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“Effective PR is essentially inception…”

Excellent Forbes piece here on PR dos and don’ts-although it says it’s geared to start-ups in the title, the advice could apply across the board to established companies, as well. 

http://www.forbes.com/sites/sethporges/2013/05/17/the-10-pr-disasters-all-start-ups-need-to-avoid/

Although the article is chock-full of great tips, this may be my favorite line: “Effective PR is essentially inception: It’s your job to plant the seed of an idea in a writer’s head.” What happens after that is up to the reporter or publication. I often say to clients and colleagues that PR opens the door to opportunity–it creates a chance for them to receive coverage. It doesn’t GUARANTEE coverage–but without that door being open, you have a much lesser chance of being on the reporter’s radar. 

Watch for more coming on this idea in my blog post later this week. 

Happy anniversary to me!

This spring, I’m celebrating the 14th anniversary of my business, Garrett Public Relations.

As I celebrate another year of being self-employed, I look back on the years since I launched my business. Yes, the business climate has changed and PR is constantly changing, but I still get so excited whenever I remember that I work for myself!

I grew up in a household where neither parent went to work at an office or company every day. It never dawned on me how much this had affected my own view of the work world until the past few years. I started to wonder, where did my drive to work for myself come from?

My parents were both entrepreneurs, launching their own businesses. My father was well-known in our city for having his own produce business that he ran for 40+ years. Both my parents and all four of us kids worked there. That’s where my early lessons in customer service came from (and my ability to add without a calculator!). In addition to working at the market and taking of customers, I used to love to hang out with my parents in the evenings and help with the accounting side of things, counting money and adding up checks to be deposited. Later, my mother turned her love of antiques into a business, even opening a shop for a while, and she still buys and sells antiques all these years later.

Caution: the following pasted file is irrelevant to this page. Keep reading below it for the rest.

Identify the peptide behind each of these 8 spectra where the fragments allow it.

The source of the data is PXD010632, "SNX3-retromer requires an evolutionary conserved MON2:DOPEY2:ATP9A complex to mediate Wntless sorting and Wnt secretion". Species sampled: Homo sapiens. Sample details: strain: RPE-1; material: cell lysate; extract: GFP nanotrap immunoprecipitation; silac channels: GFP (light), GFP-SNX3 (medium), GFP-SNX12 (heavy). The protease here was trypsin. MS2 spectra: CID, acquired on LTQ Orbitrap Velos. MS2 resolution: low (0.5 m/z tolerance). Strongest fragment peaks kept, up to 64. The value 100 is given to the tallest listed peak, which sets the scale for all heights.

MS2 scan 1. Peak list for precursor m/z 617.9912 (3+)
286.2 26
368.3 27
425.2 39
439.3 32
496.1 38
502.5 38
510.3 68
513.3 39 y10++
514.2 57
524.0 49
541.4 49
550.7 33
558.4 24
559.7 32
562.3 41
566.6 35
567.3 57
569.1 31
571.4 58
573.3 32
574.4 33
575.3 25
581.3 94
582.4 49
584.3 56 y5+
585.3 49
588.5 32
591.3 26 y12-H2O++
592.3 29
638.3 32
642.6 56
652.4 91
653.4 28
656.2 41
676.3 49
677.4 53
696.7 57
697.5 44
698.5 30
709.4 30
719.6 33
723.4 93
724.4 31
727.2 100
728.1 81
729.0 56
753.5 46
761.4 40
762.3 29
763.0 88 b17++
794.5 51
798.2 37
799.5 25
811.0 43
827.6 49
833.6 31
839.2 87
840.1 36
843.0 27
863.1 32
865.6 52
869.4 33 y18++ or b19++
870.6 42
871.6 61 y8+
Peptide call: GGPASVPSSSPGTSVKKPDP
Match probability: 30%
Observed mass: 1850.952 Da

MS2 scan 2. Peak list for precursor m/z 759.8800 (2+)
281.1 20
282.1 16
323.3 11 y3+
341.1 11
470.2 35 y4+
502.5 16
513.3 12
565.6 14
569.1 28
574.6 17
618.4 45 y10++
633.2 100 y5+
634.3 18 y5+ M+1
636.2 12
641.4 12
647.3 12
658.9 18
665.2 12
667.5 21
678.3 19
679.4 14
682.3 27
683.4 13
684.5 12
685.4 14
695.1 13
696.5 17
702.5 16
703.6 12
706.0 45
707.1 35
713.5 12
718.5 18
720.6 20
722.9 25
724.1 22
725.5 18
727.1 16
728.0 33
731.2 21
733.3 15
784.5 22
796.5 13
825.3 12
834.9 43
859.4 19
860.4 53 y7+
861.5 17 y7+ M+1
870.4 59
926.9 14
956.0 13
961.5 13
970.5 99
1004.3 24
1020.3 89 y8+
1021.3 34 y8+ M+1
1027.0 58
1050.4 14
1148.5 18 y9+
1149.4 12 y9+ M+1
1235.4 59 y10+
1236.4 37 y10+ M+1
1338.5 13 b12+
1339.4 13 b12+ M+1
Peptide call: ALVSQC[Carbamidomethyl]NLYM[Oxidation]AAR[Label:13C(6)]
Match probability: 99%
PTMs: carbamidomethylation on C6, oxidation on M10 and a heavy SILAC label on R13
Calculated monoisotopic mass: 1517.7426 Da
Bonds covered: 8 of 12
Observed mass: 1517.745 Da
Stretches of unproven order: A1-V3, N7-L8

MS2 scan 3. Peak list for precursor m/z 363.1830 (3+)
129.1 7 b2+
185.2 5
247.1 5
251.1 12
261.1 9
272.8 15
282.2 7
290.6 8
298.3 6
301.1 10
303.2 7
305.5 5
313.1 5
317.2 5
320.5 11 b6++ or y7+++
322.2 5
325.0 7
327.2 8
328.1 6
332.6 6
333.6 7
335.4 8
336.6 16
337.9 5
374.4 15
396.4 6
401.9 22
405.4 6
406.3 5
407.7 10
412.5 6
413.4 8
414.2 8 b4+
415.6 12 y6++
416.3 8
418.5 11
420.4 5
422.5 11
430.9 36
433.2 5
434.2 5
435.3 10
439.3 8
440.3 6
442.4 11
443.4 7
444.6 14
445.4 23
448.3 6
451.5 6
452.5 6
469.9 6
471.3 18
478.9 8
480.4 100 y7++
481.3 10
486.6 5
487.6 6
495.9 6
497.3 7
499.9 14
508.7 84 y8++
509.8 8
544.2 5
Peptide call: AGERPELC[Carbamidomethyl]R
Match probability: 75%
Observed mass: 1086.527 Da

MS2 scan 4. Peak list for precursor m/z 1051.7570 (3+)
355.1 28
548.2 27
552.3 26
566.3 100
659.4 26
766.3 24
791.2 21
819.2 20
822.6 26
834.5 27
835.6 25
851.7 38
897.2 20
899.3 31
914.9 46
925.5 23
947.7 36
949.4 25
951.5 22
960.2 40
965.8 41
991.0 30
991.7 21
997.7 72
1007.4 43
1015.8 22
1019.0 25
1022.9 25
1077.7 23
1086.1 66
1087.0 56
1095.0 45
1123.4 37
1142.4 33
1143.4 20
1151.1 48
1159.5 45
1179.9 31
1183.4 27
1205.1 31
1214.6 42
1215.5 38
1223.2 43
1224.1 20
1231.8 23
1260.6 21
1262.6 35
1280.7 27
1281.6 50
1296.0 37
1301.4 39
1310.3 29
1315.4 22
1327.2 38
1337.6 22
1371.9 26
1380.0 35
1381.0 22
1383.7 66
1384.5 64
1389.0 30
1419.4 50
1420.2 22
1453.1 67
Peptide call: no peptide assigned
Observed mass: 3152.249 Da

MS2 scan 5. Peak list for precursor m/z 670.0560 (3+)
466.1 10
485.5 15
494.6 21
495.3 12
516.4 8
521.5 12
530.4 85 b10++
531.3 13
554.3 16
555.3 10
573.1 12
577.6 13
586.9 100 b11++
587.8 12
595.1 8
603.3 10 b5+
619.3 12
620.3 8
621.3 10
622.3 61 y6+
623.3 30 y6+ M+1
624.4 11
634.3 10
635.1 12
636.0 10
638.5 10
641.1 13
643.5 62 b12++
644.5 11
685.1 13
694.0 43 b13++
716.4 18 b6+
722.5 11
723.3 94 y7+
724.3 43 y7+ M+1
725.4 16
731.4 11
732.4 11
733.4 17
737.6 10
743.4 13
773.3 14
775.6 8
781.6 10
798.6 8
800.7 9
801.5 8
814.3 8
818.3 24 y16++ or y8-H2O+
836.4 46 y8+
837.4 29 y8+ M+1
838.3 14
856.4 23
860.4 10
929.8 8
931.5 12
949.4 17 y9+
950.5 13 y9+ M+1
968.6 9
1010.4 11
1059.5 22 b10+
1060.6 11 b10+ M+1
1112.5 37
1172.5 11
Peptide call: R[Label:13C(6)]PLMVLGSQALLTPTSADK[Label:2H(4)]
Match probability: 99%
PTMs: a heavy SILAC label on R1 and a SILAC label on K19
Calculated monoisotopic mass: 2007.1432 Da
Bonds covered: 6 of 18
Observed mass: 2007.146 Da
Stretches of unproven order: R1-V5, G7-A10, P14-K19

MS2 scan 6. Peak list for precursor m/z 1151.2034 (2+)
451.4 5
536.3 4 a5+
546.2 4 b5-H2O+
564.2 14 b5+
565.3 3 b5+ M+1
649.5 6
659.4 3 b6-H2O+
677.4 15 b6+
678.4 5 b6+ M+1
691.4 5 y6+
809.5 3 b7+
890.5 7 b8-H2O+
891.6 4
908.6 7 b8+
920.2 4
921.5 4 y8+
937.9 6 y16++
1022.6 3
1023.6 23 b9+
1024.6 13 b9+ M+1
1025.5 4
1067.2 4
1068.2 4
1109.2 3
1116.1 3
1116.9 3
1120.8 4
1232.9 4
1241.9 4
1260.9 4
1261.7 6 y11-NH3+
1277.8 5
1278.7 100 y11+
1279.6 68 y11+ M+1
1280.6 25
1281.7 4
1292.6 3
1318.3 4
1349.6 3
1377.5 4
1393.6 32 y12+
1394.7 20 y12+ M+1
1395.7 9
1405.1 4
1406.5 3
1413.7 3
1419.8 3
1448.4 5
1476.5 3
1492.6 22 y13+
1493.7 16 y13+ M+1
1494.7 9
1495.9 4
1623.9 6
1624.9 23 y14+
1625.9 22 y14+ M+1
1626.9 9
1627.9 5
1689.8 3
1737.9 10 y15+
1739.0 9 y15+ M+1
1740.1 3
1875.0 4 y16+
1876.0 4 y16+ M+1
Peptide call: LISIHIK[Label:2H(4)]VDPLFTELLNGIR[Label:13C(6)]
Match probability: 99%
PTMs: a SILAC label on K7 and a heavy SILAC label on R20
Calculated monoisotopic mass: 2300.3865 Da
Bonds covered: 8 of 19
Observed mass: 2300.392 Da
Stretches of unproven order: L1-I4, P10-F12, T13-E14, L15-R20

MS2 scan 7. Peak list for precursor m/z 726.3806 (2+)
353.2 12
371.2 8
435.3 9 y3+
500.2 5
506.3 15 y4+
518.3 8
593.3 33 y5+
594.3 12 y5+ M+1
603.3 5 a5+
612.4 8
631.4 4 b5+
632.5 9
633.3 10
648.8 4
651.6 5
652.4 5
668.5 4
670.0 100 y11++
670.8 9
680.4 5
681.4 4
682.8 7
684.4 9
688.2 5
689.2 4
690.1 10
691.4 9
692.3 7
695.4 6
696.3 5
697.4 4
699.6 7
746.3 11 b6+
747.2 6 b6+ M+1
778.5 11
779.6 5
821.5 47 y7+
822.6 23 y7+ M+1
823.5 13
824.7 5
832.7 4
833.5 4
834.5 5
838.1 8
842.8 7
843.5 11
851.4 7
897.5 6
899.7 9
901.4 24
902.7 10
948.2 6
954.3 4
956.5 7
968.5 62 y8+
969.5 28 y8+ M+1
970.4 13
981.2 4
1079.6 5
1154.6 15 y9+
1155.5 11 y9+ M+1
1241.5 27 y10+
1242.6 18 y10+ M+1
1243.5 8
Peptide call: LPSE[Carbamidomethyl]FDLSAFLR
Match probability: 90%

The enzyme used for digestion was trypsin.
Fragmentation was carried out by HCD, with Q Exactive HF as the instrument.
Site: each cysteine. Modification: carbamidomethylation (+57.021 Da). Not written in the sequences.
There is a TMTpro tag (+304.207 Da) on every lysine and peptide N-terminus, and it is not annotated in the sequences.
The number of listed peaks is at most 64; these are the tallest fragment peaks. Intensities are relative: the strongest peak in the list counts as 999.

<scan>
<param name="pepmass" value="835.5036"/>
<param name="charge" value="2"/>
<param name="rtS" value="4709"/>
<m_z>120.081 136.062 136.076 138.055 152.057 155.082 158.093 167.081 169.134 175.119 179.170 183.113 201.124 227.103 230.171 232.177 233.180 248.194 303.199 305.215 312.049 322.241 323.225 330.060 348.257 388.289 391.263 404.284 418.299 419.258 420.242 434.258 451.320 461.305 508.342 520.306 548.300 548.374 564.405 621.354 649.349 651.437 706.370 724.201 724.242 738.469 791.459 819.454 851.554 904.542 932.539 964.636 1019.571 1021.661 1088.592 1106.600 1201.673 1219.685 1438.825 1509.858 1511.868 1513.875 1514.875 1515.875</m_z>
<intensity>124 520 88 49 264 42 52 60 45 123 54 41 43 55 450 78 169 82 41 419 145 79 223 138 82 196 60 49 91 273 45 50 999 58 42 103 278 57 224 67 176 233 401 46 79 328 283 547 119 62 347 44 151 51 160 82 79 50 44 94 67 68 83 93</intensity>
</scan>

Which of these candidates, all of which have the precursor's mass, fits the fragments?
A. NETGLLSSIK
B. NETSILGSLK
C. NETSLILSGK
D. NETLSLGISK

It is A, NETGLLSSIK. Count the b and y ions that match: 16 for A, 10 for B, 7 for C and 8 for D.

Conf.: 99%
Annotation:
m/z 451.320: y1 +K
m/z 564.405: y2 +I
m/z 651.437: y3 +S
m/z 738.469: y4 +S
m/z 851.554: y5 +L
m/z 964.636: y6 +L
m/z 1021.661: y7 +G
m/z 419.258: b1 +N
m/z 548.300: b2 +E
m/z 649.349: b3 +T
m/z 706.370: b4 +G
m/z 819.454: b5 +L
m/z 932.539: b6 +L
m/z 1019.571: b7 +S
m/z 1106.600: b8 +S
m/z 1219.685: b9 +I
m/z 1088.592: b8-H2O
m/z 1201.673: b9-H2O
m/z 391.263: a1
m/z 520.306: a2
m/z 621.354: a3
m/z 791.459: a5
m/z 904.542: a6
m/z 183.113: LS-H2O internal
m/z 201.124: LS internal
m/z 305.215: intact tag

This spirit of entrepreneurship was ingrained in me without me even realizing it. Even with all the headaches that come with being one’s own boss—the technology issues, the accounting challenges, the sales and marketing outreach, the stress of trying to take a vacation—there’s just something about hanging out your own shingle. The freedom that comes with that and the pride in knowing that you are controlling your own fate are priceless. I have to thank my mom and dad for teaching me these lessons. The interesting part is that I didn’t even know I was learning anything….it was just part of life at our house.

I wonder now what my kids will learn, as they watch their mom run her own business. I need to find ways to integrate them into the business so they get a sense of what it’s like. Maybe they’ll catch the entrepreneurial bug just like I did.

 

Spring is here—is it time to “freshen up” your ideas about PR?

Ah, the flowers are coming up, the weather is getting warmer and all thoughts turn to spring! With spring comes spring cleaning. Maybe it’s time to freshen up your PR initiatives, as well.

What are some fresh ideas you can bring to your public relations planning? Here are some thoughts:

 Have you tried a press release lately?  Yes, press releases are one of the best tools for PR, yet they’re often over-looked. Releases are great, because they’re cost-effective and can be leveraged in a number of different ways. You can issue a release via a paid or free service to create links to your site and get visibility. You can pitch the release directly to reporters who may be interested in covering the news. Your sales team could use the press release in their efforts. You can post the release to your site. You can share the release as in your content marketing efforts via social media channels like Twitter, Facebook and LinkedIn. And those are just a few ideas to get you started.